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Ornithology in the UAE

The Natural Environment
Nature Tour of the UAE
Wildlife in the UAE
Key animals
Captive breeding of rare breeds
Whales and dolphins in the UAE
Scorpions and snakes
Environmental agencies
Fossil hunting

At any one time during migration periods (July–November and April–May) probably in excess of 250,000 waders are present on intertidal areas of the country's Gulf coast. Taking into account the likely turnover of shorebirds on this Eurasian/West Asian–Arabian Gulf–African flyway, the mudflats of the southern Gulf probably support several million individuals over the course of a year. The current UAE population of Socotra cormorants is around 200,000, which is about 15-33 per cent of the estimated total world population. Individual sites are regionally important for wader species, namely Abu al-Abyadh for its crab plover (Dromas ardeola) colony and migratory populations of lesser sand plover (Charadrius mongolus), Kentish plover (Charadrius alexandrinus) and grey plover (Pluvialis squatarola), Khor Dubai for its high densities of Kentish plover, greater sand plover (Charadrius leschenaultii), lesser sand plover and broad-billed sandpiper (Limicola falcinellus) and Khor al-Beidah for its large wintering population of crab plover and parties of up to 90 wintering great knot (Calidris tenuirostris). The summer population of crab plover is estimated at over 1200 shared between Abu al-Abyadh and another colony on the island of Umm Amim, while the largest wintering population of over 500 birds is at Khor al-Beidah.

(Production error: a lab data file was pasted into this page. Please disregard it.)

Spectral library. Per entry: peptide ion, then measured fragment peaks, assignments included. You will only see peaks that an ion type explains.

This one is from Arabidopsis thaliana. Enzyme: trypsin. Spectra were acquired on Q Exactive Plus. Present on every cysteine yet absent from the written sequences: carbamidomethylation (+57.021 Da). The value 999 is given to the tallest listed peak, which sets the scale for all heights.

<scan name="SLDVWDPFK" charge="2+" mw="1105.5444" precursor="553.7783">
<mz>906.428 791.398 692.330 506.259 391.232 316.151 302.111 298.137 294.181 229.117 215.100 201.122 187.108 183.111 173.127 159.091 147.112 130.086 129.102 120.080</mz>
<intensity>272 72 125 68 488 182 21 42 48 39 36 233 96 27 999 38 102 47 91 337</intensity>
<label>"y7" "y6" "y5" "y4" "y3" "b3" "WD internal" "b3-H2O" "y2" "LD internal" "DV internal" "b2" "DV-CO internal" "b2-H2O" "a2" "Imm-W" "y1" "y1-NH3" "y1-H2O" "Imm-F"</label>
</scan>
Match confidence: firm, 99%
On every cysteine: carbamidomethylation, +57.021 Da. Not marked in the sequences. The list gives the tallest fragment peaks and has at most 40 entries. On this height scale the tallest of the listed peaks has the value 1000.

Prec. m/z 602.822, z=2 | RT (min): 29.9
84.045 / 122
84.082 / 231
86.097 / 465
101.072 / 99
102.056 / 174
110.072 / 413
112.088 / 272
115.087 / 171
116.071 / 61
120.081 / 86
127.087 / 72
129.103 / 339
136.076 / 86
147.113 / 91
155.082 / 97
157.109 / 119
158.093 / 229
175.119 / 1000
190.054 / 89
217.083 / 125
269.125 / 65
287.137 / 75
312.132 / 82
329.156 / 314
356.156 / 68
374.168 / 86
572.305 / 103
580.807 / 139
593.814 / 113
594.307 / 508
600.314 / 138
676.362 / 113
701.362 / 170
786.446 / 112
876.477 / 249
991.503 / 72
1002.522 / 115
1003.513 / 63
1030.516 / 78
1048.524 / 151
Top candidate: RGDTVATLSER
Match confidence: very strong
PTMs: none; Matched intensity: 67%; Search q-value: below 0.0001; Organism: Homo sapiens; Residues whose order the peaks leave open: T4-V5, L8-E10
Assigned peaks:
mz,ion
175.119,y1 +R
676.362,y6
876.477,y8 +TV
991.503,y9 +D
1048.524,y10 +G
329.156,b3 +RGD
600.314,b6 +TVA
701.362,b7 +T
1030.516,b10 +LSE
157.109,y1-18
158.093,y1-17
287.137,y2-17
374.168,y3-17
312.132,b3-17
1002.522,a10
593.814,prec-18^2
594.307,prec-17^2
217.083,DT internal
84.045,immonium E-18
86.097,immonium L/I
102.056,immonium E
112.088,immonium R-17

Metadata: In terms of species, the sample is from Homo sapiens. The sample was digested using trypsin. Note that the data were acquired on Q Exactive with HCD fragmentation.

Several islands hold important seabird populations and all are (or were) important in some way. Siniyah, Yasat and Ghaghah Islands hold large Socotra cormorant populations; Qarnayn Island alone has breeding red-billed tropicbird (Phaethon aethereus), sooty gull and several tern species and other islands in the south-west hold exceptional numbers of white-cheeked, lesser crested (Sterna bengalensis) and bridled tern (Sterna anaethetus). The UAE holds the Gulf's largest breeding population of sooty falcon (Falco concolor), a strongly migratory species the bulk of which winters in Madagascar. Osprey (Pandion haliaetus) has practically disappeared from its former mainland nest sites, now confined almost exclusively to islands, where its numbers appear healthy.

In the Hajar Mountains Hume's wheatear and yellow-vented bulbul (Pycnonotus xanthopygos) are common residents, with eastern pied wheatear (Oenanthe picata), red-tailed wheatear (Oenanthe xanthoprymna) and plain leaf warbler widely distributed in winter. The mangrove-lined creek at Khor Kalba holds the country's only population of white-collared kingfisher (Halcyon chloris), of the endemic subspecies (kalbaensis). This subspecies is endangered. Also here is the country's only breeding site of booted warbler (Hippolais caligata), and regular wintering site of Indian pond heron (Ardeola grayii) .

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